middle grade contemporary
Clayton Hensley is accustomed to trouble: There’s a folder of incident reports in Principal Kelling’s office that’s as thick as a phonebook and growing daily. Most recently, Clay’s art teacher told the class to spend the period drawing anything they wanted, and Clay decided to be extra “creative” by drawing a spot-on portrait of Principal Kelling…as a donkey.
It’s a pretty funny joke, but Clay is coming to realize that the biggest joke of all may be on him. When his big brother, Mitchell, gets in some serious trouble, Clay decides to change his own mischief-making ways…but he can’t seem to shake his reputation as a troublemaker.
In elementary school, I loved Andrew Clements. An advanced kid and reader, I often felt books meant for my age were stupid. So like all academically strong and frustrated kids, I started reading YA early. Clements was never like that- he doesn't write down to children, and he recognizes them for how smart they really are. His characters are always dynamic and interesting, talented and full of life. They are fully capable of manipulating the adults around them.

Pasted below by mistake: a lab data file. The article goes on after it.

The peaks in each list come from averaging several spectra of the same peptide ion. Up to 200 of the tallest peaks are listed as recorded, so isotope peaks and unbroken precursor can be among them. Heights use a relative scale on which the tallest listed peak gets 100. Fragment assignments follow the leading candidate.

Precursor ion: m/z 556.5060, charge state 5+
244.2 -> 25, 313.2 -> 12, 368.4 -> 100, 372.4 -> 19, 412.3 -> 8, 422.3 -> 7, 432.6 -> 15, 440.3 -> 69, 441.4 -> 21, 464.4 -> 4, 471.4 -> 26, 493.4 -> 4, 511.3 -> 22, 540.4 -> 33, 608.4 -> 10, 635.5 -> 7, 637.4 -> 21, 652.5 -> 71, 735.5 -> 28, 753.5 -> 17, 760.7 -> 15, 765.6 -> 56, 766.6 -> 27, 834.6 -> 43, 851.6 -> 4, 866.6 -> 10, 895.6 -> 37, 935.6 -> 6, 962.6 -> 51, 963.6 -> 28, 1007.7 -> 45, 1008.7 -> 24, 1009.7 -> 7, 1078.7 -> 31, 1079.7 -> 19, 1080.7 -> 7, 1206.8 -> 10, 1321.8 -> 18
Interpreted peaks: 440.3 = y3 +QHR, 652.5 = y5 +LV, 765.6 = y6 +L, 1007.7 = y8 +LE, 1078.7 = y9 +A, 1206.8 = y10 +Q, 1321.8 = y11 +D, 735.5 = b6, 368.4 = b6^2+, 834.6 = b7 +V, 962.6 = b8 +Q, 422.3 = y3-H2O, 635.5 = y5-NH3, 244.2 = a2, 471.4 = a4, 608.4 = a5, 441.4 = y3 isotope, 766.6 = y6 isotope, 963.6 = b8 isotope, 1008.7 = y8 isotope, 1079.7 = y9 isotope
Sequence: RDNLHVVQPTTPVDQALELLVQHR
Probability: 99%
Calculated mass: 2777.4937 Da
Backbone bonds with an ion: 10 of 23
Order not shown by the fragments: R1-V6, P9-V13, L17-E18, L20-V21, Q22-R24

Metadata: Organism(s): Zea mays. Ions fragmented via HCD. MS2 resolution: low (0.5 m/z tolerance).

Troublemaker was satisfying in all those ways. Despite how smart and witty and independent Clay is, he openly worships his older brother and aims to be like him. I found that realistic and adorable. He makes you laugh and you can't help but love him.
I found his willingness to transform his ways entirely not exactly likely, and also the quickness in which he succeeds. In addition, the example the author used for his message was an exaggeration. Just because he was a troublemaker in 6th grade does NOT mean he's on the path to crime. However, I thought the ideas behind it -that there are consequences to your actions, and that you can have fun without hurting anybody or breaking the rules, and that if you don't take responsibility for your life you can end up in places you don't want to be - were brought forward well and in a way that was light and enjoyable for a middle grade reader.